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Bitcoin Mining, anyone doing it ?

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#1 Detection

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Posted 07 September 2012 - 16:31

Never even heard of Bitcoin Mining until about a week ago, so today I've installed a client and am currently waiting for it to finish synchronising blocks or something.


Anyone involved in this and know what its all about ?

The only thing I understand is that Bitcoins are a type of interwebz currency that can be used to either buy stuff from certain sites or transfer into real money


Is it worth it?

What sort of turnover can you make with a couple of 6850s mining about 16 hours a day ? (Will they pay for the amount of electric I will use running them ? )

How do you get 2 GPUs to work at the same time for the same account, run 2 x clients ? (Still waiting on it syncing so haven't got that far yet)

How much are bitcoins worth in £ and are there any decent sites you can use bitcoins to buy decent stuff ?


#2 +ChuckFinley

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Posted 07 September 2012 - 16:42

Your only just finding out about it really? Its actually grabbed some headlines over the past year or so. Head over to /. they love storys on it. Anyway I started in the early days but its not cost effective now at all.

#3 Vice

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Posted 07 September 2012 - 16:46

I did it for a little while when it first hit notoriety and the first GPU clients came out. But now days you will spend more money in electricity generating the coins than the coins themselves are worth so unless you have some way to get electricity for free or very very cheaply it's just not worth doing it. You can make more money from bitcoins by simply buying when they are low and selling when they are high but that is obviously a gamble.

The whole bitcoin thing reminds me of this episode of seinfeld where Newman and Kramer find a way to use Newmans mail truck as a way to deliver empty bottles to a michigan bottle bank that pays 10 cents per empty bottle while their own state of new york only pays 5 cents. It's a similar situation with bitcoining, if you can find a way to get the electricity cheaply or free then you can make money just like the free truck lowered their costs enough to make the bottle bank 10 cent payout profitable.

#4 nub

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Posted 07 September 2012 - 16:49

Unless you're willing to put some money in FPGAs or ASICs its not worth it. Bitcoin has moved past GPU.

http://bitcoinfpga.com/

#5 OP Detection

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Posted 07 September 2012 - 16:49

Your only just finding out about it really? Its actually grabbed some headlines over the past year or so. Head over to /. they love storys on it. Anyway I started in the early days but its not cost effective now at all.


Yea I'd never heard of it until someone was asking why CFX was not working for mining, so I went to investigate what it was :)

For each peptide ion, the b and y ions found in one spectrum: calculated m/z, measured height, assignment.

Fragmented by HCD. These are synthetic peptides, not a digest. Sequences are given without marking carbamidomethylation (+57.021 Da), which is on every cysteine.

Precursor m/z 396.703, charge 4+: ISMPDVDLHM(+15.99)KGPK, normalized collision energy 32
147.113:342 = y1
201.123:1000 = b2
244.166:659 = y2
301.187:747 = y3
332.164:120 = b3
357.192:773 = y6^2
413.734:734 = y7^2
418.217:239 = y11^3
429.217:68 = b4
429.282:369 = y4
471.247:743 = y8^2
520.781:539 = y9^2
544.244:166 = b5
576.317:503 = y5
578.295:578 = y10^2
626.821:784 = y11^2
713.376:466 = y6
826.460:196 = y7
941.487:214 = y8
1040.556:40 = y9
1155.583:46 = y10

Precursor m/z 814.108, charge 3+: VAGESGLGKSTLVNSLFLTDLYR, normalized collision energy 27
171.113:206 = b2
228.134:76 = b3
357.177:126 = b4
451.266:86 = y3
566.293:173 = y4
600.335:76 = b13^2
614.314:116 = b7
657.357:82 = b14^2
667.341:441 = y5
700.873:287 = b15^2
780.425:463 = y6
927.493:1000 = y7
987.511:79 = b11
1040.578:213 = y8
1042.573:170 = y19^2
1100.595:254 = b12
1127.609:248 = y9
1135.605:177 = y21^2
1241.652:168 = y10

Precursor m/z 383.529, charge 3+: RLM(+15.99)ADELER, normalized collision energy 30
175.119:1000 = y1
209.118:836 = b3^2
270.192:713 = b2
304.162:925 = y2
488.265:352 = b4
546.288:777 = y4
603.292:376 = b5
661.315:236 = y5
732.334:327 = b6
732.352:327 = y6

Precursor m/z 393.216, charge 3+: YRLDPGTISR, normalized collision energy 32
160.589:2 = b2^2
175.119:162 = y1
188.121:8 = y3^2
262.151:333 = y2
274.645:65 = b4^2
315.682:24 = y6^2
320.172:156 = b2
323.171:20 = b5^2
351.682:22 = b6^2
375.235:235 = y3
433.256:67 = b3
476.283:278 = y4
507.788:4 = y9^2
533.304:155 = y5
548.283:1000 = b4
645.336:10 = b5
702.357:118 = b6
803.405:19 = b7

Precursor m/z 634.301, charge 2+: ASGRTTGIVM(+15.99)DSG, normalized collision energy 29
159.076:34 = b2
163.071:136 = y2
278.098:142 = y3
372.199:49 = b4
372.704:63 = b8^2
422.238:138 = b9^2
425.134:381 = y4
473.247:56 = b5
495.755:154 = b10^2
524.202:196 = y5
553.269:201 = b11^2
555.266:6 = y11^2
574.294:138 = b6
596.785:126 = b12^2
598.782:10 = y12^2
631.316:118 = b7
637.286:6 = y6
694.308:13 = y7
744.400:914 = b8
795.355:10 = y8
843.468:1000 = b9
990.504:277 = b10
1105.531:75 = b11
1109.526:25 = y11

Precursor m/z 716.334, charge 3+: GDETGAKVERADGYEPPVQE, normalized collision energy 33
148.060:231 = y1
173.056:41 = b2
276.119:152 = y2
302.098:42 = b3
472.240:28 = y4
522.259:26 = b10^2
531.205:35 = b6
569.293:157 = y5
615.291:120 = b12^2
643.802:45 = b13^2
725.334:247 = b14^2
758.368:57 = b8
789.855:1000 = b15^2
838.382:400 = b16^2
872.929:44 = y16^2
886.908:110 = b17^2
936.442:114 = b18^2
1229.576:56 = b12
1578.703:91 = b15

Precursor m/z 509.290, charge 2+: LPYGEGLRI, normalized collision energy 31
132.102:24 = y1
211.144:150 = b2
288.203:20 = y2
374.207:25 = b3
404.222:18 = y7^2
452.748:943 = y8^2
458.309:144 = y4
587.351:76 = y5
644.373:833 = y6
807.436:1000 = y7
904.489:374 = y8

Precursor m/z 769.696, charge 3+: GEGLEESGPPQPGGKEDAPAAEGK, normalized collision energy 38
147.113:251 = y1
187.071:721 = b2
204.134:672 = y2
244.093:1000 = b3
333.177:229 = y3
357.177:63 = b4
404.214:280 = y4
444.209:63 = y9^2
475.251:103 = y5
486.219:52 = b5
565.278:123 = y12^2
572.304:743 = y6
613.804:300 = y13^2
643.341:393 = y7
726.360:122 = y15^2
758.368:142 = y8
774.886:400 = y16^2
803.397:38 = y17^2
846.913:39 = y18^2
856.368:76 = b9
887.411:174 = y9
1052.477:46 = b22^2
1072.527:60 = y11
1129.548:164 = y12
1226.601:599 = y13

I did it for a little while when it first hit notoriety and the first GPU clients came out. But now days you will spend more money in electricity generating the coins than the coins themselves are worth so unless you have some way to get electricity for free or very very cheaply it's just not worth doing it. You can make more money from bitcoins by simply buying when they are low and selling when they are high but that is obviously a gamble.

The whole bitcoin thing reminds me of this episode of seinfeld where Newman and Kramer find a way to use Newmans mail truck as a way to deliver empty bottles to a michigan bottle bank that pays 10 cents per empty bottle while their own state of new york only pays 5 cents. It's a similar situation with bitcoining, if you can find a way to get the electricity cheaply or free then you can make money just like the free truck lowered their costs enough to make the bottle bank 10 cent payout profitable.


That's what I thought, running the GPUs will cost more than I'm generating

Ah well, was something to keep me occupied for a few minutes :p

#6 Vice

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Posted 07 September 2012 - 16:57

Unless you're willing to put some money in FPGAs or ASICs its not worth it. Bitcoin has moved past GPU.

http://bitcoinfpga.com/


There is also this one: http://www.butterflylabs.com/products/

I've seen people on bitcoin forums talking about this quite a lot. And I agree completely the days of GPU mining are long gone the power consumption is just so much higher than these dedicated ASIC's that theres just no question which way to go if you're serious about mining coins. For me I'm not serious enough about it to invest in any kind of dedicated hardware. I just don't believe in bitcoins yet especially with the huge fluctuations in price from one month to the next combined with the ability for coin horders to wildly influence price in an instant by dumping or buying lots of coins. It's just too .. unstable for me.

#7 Reacon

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Posted 07 September 2012 - 16:58

I mine 8 hours a night with my 5850 as an investment in what could potentially be something big in the next twenty years. It takes no extra attention to schedule it every night, and heats my room to boot. So the benefits and potential returns outweigh the power cost.